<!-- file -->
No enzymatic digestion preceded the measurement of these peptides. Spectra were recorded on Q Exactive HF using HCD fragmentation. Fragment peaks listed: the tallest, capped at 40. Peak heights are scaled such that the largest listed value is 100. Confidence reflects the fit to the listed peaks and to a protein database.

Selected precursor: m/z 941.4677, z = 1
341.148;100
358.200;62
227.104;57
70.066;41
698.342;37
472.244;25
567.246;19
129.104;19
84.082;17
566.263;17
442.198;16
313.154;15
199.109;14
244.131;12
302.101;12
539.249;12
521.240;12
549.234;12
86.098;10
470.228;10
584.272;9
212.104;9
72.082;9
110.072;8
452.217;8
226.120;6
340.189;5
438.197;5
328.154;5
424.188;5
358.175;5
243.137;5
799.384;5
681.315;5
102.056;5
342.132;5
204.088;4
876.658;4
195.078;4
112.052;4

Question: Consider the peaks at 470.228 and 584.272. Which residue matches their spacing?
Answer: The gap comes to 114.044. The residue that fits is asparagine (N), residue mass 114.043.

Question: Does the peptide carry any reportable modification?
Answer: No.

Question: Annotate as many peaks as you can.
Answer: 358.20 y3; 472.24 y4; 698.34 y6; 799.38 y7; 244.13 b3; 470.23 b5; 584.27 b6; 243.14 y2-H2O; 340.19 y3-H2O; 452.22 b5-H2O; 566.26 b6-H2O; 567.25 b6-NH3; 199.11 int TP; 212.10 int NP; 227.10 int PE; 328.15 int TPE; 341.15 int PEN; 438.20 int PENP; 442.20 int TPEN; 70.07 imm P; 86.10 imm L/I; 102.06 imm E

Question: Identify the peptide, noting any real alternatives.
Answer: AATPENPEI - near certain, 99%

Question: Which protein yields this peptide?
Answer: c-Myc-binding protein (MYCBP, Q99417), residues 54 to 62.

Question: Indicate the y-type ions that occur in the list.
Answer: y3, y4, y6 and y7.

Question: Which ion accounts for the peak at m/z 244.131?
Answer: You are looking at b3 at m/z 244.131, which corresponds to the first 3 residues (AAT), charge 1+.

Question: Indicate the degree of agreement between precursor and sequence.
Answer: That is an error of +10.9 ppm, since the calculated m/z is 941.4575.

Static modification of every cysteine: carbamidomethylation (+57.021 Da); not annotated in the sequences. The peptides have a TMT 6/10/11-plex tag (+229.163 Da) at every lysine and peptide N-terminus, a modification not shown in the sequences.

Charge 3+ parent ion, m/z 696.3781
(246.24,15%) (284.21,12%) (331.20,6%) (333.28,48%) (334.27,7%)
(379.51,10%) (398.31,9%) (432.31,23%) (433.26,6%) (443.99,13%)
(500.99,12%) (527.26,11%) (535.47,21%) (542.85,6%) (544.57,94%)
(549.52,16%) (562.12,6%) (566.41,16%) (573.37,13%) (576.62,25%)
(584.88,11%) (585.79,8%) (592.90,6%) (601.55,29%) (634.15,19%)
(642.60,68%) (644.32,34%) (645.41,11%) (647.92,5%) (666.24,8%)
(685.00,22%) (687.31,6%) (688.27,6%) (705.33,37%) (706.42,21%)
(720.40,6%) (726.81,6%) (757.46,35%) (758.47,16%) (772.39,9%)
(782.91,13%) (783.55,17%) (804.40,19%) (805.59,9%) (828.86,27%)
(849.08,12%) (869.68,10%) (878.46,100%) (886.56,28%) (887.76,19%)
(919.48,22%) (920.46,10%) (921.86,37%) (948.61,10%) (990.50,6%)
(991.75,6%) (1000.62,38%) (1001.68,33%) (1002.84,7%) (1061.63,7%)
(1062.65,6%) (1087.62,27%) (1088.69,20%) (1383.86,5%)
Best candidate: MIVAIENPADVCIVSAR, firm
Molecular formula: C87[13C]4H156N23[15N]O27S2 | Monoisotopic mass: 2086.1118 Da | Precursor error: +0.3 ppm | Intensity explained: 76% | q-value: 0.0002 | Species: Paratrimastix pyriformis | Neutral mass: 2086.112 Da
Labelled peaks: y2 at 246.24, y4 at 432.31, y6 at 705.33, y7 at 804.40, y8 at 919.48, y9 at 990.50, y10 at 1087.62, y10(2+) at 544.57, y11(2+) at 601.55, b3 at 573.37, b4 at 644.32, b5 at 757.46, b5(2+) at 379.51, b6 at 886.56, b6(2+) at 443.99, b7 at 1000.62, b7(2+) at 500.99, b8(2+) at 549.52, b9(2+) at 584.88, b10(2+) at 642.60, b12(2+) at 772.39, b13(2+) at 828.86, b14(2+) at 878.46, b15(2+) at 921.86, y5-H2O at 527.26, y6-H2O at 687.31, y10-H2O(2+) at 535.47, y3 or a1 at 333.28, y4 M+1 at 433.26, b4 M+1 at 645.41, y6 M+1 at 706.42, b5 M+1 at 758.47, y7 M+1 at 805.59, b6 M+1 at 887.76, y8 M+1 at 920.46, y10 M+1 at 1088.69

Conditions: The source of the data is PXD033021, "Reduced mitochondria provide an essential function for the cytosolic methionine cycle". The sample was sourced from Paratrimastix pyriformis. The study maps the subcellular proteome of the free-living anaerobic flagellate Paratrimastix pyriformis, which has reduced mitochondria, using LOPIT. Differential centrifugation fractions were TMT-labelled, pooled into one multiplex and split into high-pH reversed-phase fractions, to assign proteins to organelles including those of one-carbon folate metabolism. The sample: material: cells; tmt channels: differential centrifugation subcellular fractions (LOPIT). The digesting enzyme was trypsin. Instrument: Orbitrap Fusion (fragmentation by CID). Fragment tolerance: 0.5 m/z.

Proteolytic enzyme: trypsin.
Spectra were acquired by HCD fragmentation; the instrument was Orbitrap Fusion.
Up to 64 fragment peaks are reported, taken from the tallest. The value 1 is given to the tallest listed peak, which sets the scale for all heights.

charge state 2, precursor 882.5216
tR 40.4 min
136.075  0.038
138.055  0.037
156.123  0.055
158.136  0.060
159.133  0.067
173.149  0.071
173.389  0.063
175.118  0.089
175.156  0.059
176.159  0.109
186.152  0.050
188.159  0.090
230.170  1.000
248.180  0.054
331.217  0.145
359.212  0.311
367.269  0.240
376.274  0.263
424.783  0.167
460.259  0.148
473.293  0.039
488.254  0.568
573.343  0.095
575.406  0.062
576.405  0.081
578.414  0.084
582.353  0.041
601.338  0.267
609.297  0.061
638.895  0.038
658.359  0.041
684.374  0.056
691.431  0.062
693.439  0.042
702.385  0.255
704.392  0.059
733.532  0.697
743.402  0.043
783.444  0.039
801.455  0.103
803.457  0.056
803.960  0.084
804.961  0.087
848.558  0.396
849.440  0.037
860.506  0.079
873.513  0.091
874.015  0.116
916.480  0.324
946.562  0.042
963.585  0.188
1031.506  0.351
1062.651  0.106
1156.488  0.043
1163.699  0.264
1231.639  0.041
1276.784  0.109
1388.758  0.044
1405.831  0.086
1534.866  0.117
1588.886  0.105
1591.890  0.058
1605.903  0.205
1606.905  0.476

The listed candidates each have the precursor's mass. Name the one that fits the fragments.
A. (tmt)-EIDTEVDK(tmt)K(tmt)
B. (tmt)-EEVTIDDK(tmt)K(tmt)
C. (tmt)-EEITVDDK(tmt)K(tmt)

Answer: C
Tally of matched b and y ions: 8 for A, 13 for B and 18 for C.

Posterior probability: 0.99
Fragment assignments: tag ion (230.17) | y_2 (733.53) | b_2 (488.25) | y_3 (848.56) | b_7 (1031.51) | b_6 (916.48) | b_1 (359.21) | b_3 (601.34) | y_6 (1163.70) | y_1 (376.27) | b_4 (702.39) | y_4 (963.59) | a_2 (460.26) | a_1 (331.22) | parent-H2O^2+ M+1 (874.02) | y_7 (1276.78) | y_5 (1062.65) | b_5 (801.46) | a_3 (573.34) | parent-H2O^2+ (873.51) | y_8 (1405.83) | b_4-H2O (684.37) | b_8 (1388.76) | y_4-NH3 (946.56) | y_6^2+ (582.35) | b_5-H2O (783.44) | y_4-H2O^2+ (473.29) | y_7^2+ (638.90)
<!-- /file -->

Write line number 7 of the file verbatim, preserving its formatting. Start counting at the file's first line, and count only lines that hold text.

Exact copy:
698.342;37